Tag: Chinese New Year

8 Treasure Rice

8 Treasure Rice

Lunar New Year starts on February 10th this year. It is a 2 week celebration that is one of the most (raucously!) celebrated holidays of the year for the more than 1.5 billion people worldwide that celebrate. Think fireworks, parades, elaborate decorations, gifts, new festive read more

Longevity Noodles

Longevity Noodles

Gung Hay Fat Choy! Lunar New Year, one of the most important holidays in China, starts today. But don’t worry, celebrations typically last for weeks. So you have plenty of time to throw your own Lunar New Year dinner party. And no such menu would read more

Chinese Almond Cookies

Chinese Almond Cookies

It’s always fun getting to celebrate New Years multiple times, but especially this year. Who doesn’t want to say goodbye to 2020 at least twice? The Chinese Lunar New Year fell on the February 12th this year, but celebrations last up to 16 days. So, plenty of time to make and enjoy these Chinese Almond Cookies! These almond cookies are buttery and delicious, and easy to make. Almond cookies are a traditional Chinese treat, and they symbolize prosperity and good luck, two things we could all use this year.

Where’s the Almond Love?

I love almonds, especially the bitter almond flavor, which is commonly found in marzipan, but can be a very difficult flavor to find in the US. We just don’t use it enough. Come on people, give it a try. You’ll love it! It’s a little floral, a little sweet, and has the most amazing haunting aroma. Everyone already loves almond milk and almond flour. This is the just the next step.

Seriously though, these cookies will blow your mind with sheer almondness (yes, it’s a word) because we pack three different kinds of almonds in the recipe. The almond flour gives the cookies a nutty crispness, the almond extract lends that marzipany (yes this too is a word) flavor, and the slivered almonds on top impart a lovely crunchy texture.

I don’t bake that often, but when I do, I want good fool proof recipes. My Chinese Almond Cookies are a very straightforward recipe, and I’ve made them dozens of times, so I know the recipe works.

ingredients chinese new yaer cookie

Let’s Get Baking

First things first. Even though I don’t bake often, I’ve learned some tricks over time to make sure I get the most consistent results. Baking is different from cooking in that you often can’t tell how something is going to turn out until it’s in the oven. And it’s very rare that you can “save” a disaster. Nothing is more upsetting than wasting time and money and seeing uneaten food end up in the garbage. So in order to avoid unnecessary risk, I make every attempt to follow a couple golden rules.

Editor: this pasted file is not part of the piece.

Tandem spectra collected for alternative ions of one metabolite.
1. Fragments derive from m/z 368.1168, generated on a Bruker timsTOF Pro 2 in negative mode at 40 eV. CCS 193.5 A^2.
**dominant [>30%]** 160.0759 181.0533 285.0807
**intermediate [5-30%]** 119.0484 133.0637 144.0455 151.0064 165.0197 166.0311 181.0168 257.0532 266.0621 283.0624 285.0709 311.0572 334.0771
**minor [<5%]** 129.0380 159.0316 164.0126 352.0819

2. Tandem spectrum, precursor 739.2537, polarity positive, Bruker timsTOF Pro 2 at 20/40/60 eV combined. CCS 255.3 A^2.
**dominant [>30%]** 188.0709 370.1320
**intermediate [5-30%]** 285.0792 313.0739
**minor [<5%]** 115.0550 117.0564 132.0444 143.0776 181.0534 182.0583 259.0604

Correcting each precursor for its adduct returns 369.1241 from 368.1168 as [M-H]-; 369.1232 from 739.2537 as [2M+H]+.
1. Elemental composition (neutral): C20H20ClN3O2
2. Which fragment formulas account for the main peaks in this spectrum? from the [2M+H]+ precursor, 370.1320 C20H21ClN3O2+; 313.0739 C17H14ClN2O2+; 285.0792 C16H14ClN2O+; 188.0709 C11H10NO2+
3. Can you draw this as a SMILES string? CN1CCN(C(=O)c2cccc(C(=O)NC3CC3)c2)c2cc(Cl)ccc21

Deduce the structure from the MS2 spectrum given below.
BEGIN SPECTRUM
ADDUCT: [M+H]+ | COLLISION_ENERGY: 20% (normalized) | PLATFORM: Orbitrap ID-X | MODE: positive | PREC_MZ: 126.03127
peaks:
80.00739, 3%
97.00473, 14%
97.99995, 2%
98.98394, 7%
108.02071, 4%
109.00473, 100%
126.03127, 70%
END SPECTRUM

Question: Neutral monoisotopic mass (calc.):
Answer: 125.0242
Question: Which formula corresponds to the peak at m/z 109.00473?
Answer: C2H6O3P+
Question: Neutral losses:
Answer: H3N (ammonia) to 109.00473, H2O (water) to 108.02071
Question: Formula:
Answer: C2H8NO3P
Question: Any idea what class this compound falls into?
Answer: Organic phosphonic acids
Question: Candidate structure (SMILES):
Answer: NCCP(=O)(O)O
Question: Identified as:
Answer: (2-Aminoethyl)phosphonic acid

Some Tips For A Consistent Bake

First make sure your butter and egg are at room temperature. And do not confuse room temperature with warm. You should be able to push into the butter but it should not be a so soft it’s starting to melt. If I’m in a rush, I will often chop up my butter so it warms up a little faster. Do not warm butter in the microwave. It’s much better to start off with slightly cool butter rather than a melty glop. If your egg is cold, put it in a small glass with warm water for 10 minutes and it will be ready to go.

Accurate Measuring

Next, measure out your ingredients. I always weigh everything, because the scale doesn’t lie and you’ll never end up using more or less of an ingredient. But many people don’t bother and use the scoop method. If that’s the case for you, make sure you stir the flour a bit before scooping and then take a butter knife and level the scoop by running it across the top. Never pack the flour down with your hand or scoop against the side of a container-you’ll end up scooping way too much flour and your results with be leaden and disappointing.

Check Expiration Dates

Additionally, make sure to check that the baking soda and baking powder aren’t expired. If you bake infrequently, you may be surprised to find that your baking soda is six months past its prime. If you’ve found your baked goods refusing to rise or they aren’t as airy as before, this is the first thing you should check.

Nuts are highly perishable, which is why I usually keep them in the freezer. The natural oils in them will turn and you can end up with bitter off-tasting nuts if they’re past their prime. I use slivered almonds in this recipe because I like having a shower of nuts on top so each bite has a crunch. If your slivered almonds are raw, make sure to toast them in a low oven (say 300 degrees for 10-12 minutes), keeping a close eye on them so they don’t burn.